Users of TV antennas have, for the longest time, bothered with one major issue – range. Range can significantly impact the availability of TV channels, as well as how well you’re receiving them, so the implications are pretty big. Sure, nowadays there
are some really good outdoor TV antennas with great range, but if you’d rather
save some money, that’s not your best choice.
To help you out, we’ve made a DIY guide on how to make a TV antenna booster. It works for both indoor and outdoor antennas, and you can make it out of very basic materials. It also doesn’t require too much skills, so you should be set to go regardless of how much DIY experience you have.
Before we get into the how, let’s take a look at who actually needs one. You may think you do, but your problem may stem from something else.
To begin with, if you’ve got a directional antenna, you should first check how well it’s adjusted. Maybe a wind or bad weather moved it and it’s no longer receiving the full signal? In this case, a mere readjustment will do.
If you’re using an outdoor antenna, you should also inspect it, physically. It may be damaged, or there might be something on it that’s blocking it, or preventing it from receiving the full range.
If you’re struggling with your TV watching experience, and none of these things is true, then yes, you should consider the best amplifier. So, let’s take a look at how to make a TV antenna amplifier. Oh, and one important thing. Make sure you read through the entire guide before you begin, so you know exactly what you need and what you’re getting into.
First things first, materials. All you’ll need is cardboard and some aluminum foil. If you’re using it outdoor, you might want to grab something to cover it as well, since neither of these materials is waterproof. In terms of tools, a pen or marker, and a sharp utility knife or scissors are all you’ll need. There’s no specific knowledge
required here – all you’ll need is to be careful and follow the instructions word for word.
The first thing you’ll want to do is take your marker, or pen, and your piece of cardboard. Draw a circle on the piece of cardboard. Once you’re done with this, also draw a pair of semi-circular projections. There should be two of these, on either side of the circle. They should be located just above, and just below the midpoint of the
circle. When compared to the circle, they shouldn’t be too large.
The next step is to grab some more cardboard, and cut another piece of it into a rectangle. The length should be a bit longer than the circle’s diameter. The width, however, should be a bit less than the circle, but it should extend further than the projections you drew at either end of the circle. With this, you’ll be making a reflector, so consider it when you’re thinking about the sizes and how they relate to your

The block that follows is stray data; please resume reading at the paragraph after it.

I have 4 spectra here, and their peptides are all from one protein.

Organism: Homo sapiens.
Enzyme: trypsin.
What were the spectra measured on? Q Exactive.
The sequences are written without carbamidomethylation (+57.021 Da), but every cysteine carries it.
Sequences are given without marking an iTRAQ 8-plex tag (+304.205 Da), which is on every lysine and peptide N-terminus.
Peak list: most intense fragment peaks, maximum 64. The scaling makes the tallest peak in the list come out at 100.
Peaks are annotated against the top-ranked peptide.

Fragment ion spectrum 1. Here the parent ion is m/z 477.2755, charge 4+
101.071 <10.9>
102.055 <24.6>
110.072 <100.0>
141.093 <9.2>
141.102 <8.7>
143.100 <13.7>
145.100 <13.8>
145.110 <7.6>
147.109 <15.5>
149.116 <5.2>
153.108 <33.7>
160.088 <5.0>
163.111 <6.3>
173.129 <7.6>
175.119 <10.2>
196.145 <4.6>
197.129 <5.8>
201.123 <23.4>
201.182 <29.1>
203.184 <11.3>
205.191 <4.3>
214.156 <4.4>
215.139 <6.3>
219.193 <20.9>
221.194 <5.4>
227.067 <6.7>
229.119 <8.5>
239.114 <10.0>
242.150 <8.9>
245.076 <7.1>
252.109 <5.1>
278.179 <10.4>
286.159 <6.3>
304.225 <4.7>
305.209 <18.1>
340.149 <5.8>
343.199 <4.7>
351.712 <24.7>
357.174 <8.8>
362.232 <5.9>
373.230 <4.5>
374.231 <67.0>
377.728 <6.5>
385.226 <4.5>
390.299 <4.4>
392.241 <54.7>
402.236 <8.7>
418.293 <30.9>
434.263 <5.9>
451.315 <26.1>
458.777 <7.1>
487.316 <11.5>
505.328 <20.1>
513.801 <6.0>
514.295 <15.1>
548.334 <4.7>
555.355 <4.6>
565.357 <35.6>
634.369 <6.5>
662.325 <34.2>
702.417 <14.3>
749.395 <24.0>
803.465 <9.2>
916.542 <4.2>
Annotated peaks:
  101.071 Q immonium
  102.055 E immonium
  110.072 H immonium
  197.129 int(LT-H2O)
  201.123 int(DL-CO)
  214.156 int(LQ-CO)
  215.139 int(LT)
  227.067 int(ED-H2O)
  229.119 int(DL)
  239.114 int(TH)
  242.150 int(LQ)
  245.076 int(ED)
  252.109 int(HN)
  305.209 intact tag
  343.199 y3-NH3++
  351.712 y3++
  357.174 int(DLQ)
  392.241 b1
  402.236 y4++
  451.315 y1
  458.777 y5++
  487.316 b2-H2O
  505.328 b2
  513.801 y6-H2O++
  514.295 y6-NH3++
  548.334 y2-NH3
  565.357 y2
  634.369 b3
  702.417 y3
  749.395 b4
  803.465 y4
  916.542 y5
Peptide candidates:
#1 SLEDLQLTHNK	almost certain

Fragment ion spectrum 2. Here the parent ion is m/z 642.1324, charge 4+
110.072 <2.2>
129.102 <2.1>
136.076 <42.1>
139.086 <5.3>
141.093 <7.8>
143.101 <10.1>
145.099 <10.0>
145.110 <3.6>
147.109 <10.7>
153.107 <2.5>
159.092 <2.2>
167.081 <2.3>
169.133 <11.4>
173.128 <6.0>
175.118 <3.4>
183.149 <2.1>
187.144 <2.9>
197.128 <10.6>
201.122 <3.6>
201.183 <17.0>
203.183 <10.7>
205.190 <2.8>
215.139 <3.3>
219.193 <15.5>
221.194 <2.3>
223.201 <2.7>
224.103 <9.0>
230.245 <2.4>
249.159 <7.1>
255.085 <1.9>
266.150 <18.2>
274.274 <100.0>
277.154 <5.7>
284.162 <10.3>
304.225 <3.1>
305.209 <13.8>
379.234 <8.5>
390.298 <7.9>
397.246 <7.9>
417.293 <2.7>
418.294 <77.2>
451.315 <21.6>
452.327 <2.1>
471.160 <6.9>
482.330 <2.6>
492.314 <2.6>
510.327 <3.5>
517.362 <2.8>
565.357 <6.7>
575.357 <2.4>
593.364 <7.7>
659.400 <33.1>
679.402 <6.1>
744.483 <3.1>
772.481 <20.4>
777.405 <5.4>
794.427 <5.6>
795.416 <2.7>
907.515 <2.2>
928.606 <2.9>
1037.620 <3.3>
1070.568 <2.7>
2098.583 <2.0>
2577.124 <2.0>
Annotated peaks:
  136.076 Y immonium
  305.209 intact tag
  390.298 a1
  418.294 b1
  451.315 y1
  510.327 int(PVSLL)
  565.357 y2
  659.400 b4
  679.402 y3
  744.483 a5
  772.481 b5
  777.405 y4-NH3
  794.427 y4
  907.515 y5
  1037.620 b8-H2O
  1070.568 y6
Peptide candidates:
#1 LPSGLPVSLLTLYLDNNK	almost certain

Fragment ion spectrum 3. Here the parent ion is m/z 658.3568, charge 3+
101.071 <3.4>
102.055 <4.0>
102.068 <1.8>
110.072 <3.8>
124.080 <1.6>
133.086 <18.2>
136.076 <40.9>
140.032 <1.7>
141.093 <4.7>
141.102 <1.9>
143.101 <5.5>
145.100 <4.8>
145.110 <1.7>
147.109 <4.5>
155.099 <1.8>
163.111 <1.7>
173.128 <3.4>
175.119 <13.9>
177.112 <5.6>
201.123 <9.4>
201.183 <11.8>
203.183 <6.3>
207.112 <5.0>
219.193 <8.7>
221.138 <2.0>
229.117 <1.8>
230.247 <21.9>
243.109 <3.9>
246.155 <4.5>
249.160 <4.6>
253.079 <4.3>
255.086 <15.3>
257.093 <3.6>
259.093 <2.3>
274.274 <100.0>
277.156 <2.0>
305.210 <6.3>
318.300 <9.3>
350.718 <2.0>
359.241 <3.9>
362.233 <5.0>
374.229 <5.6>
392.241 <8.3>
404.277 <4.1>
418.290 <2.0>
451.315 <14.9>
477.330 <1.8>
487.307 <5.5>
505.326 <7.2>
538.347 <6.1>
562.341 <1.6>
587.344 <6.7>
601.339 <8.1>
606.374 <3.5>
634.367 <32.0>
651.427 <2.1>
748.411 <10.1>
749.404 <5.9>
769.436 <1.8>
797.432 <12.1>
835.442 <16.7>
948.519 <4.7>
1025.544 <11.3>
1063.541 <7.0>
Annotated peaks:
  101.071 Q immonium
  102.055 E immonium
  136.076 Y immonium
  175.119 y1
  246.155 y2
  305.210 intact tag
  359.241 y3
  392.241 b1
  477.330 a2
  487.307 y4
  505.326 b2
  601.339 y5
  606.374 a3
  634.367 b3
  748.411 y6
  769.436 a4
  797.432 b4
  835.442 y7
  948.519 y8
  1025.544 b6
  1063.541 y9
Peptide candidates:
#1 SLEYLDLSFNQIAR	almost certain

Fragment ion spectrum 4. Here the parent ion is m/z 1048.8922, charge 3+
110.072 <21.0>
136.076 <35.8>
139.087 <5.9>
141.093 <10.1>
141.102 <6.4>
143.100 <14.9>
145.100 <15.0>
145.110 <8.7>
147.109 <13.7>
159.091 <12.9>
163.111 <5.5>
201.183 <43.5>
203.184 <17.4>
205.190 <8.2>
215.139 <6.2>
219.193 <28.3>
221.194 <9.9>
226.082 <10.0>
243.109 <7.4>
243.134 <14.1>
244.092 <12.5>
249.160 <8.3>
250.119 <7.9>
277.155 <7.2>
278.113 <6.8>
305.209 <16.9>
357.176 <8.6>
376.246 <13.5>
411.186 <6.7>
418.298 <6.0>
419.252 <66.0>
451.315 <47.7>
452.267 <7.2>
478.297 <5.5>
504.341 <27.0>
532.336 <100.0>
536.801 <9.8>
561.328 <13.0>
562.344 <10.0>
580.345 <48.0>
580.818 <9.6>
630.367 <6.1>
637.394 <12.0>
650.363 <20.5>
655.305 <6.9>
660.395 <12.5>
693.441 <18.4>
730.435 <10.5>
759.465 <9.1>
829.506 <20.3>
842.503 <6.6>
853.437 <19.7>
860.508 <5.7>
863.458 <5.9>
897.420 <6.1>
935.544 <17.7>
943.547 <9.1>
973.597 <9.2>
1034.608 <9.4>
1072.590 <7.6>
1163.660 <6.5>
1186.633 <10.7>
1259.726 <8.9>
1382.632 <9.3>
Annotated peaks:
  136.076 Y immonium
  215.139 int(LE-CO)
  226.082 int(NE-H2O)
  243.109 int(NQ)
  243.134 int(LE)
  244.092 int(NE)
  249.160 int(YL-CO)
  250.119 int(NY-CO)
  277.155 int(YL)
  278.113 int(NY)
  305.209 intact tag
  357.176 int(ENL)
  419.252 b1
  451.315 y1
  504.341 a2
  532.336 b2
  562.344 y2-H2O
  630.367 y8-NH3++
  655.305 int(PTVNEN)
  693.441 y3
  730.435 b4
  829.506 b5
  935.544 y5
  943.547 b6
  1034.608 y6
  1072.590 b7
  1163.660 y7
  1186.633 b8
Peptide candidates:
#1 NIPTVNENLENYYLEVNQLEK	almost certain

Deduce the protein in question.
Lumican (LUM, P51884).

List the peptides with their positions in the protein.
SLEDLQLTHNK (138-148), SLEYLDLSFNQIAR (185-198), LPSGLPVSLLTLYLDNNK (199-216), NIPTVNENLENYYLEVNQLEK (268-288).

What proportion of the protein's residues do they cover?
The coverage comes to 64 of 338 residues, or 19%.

Grab the two pieces of cardboard, and cover one side of each with the aluminum foil you have. Next, you’ll want to fold the long piece of carboard around the circular piece. Then, fold the circle in half. You should cut slots in the rectangular piece, and the projections on the circular piece should fit in those slots like tabs. Once
you’re done with everything, the entire “contraption” should remind of a semicircle.
The next step is to fold the circle’s outside edge. You should form a lip, one that extends through the entire length of the piece. You’ll have the foil-covered circle suspended in the other piece. Grab what used to be the circle, and is now a semicircle, and cut a small hole in the middle. Don’t make it too large – just the antenna should fit inside. Attach the amplifier over your antenna, and you’re good to
We know – cardboard and aluminum foil sound more like a conspiracy theory than something that has an actual effect. However, knowing how to make a TV antenna amplifier like this is actually a pretty useful thing, and you’ll notice that signal reception is quite a bit better. You will get a bit more range, but more importantly, you’ll get a much higher quality out of your TV channels.
Joseph is an electrician with 10 years of experience he moonlights as a writer and works for Serif TV on some key articles.